In Brussels, three Frenchmen were denied boarding a Swiss airline flight heading to Israel. Authorities at Geneva International Airport prevented 50 passengers from boarding a flight to Israel. The group caused a small ruckus and tried to barge through the airport's security gate.
- U.S. House Warns Palestinians on Statehood Bid
In an overwhelming 406-6 vote [13 answered "present"], the U.S. House of Representatives on Thursday warned the Palestinians that they risk cuts in U.S. aid if they pursue UN recognition of a future state not defined in direct talks with Israel.
The symbolic resolution sent a stern message to the Palestinians one week after the U.S. Senate unanimously approved a similar measure. "Any Palestinian unity government must publicly and formally forswear terrorism, accept Israel's right to exist, and reaffirm previous agreements made with Israel," says the resolution, crafted by Republican House Majority Leader Eric Cantor and Democratic House Minority Whip Steny Hoyer. It warned of "serious implications for the United States assistance programs for the Palestinians and the Palestinian Authority" if they seek UN recognition of a future state.
- Captured Gaddafi Soldiers Tell of Low Morale in Libyan Army - Ernesto Londono
Beleaguered by NATO's bombing campaign, low morale and desertions, the Libyan army is relying heavily on fighters from sub-Saharan Africa as Moammar Gaddafi's government struggles to beat back rebels forces east and west of the capital, captured fighters said in interviews. The detainees said that as many as half the forces deployed by the Gaddafi regime to the front lines come from countries such as Niger and Mali.
See also U.S. House Rejects Bid to Halt Funding of Military Operations Against Libya - Felicia Sonmez
The U.S. House of Representatives on Thursday rejected a measure that would have withdrawn funding for U.S. military operations in Libya in a 199 to 229 vote.
- The UN Human Rights Council's Expert on Israel - Gabriel Latner
On June 29, Richard Falk, the UN Human Rights Council's expert on Israel, posted a cartoon on his blog depicting Lady Justice, with robes and scales, holding a dog by a leash. The dog is eating a dead body. On closer examination, the dog is wearing a coat that says "U.S.A.," as well as a skullcap decorated with the Star of David, the emblem the Jewish people. After a reader sent Falk a link showing the cartoon on his own website, Falk wrote: “Maybe I do not understand the cartoon, and if it offends in this way I have removed it from the blog. It may be in bad taste to an extent I had not earlier appreciated, but I certainly didn't realize that it could be viewed as anti-semitic [sic], and still do not realize."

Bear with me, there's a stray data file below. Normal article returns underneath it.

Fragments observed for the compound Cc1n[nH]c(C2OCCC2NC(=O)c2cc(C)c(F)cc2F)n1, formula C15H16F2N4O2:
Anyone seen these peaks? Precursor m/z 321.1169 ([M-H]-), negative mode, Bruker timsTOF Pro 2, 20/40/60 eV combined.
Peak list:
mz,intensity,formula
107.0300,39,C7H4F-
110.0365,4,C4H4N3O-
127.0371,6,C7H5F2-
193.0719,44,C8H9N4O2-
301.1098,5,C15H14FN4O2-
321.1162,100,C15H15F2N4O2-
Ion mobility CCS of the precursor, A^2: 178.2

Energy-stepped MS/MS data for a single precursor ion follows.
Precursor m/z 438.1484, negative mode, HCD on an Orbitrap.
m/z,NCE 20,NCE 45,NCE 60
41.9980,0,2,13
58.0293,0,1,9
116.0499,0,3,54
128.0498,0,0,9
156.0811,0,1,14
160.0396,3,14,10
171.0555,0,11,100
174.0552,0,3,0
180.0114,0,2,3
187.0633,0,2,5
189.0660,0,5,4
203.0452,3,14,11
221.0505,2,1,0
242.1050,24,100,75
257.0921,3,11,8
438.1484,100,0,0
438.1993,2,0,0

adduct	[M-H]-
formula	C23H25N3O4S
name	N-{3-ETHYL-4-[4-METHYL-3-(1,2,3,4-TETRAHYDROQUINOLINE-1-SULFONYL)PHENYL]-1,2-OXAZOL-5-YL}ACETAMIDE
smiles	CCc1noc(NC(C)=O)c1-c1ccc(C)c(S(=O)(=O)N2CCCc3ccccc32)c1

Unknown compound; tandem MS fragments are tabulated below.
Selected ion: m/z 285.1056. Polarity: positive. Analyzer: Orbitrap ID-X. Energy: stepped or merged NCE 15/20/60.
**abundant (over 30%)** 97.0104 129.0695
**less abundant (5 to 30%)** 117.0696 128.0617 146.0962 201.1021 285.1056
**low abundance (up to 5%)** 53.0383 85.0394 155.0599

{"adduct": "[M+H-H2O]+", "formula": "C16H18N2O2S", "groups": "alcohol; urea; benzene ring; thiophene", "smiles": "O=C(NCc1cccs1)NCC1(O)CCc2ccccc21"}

See also U.S. Calls on Richard Falk to Resign from UN Rights Council
Ambassador Eileen Donahoe, U.S. Representative to the UN Human Rights Council, issued the following statement on Thursday:
"I am repulsed by the recent cartoon posting to the personal blog written by Richard Falk, the United Nations Special Rapporteur on "the situation of human rights in the Palestinian territories occupied since 1967."
"Mr. Falk's continued comments and postings to his personal blog are deeply offensive, and I condemn them in the strongest terms. I am registering a strong protest with the UN on behalf of the United States. The United States has often been critical of Mr. Falk's approach to his mandate, including his one-sided and politicized view of situation in Israel and the Palestinian Territories. We hope that he will resign, recognizing that his continued status as a UN mandate holder is a blight on the UN system." (U.S. Mission to the UN in Geneva)
Global Commentary and Think-Tank Analysis (Best of U.S., UK, and Israel):
- Gaza Flotilla Founders - Yaakov Katz
The protest flotilla to Gaza seemed to come to an end on Thursday, when organizers decided to send more than half of the activists in Athens home.
- Palestinian Unity Deal on Hold - Khaled Abu Toameh
The Egyptian-brokered reconciliation agreement between Hamas and Fatah has been put on hold, Aziz Dweik, a senior Hamas representative in the West Bank, said on Wednesday. Hamas and Fatah have failed to agree on a prime minister to head a new Palestinian unity government. (Jerusalem Post)
- Israel to Recognize South Sudan - Ilan Lior and Barak Ravid
Israel is expected to recognize South Sudan as an independent state in the coming weeks, according to sources at the Foreign Ministry. South Sudan will declare its independence on Saturday. Israel plans to announce recognition immediately after the U.S. and EU countries do so. The Foreign Ministry has been exchanging secret messages with the government of South Sudan for a long time.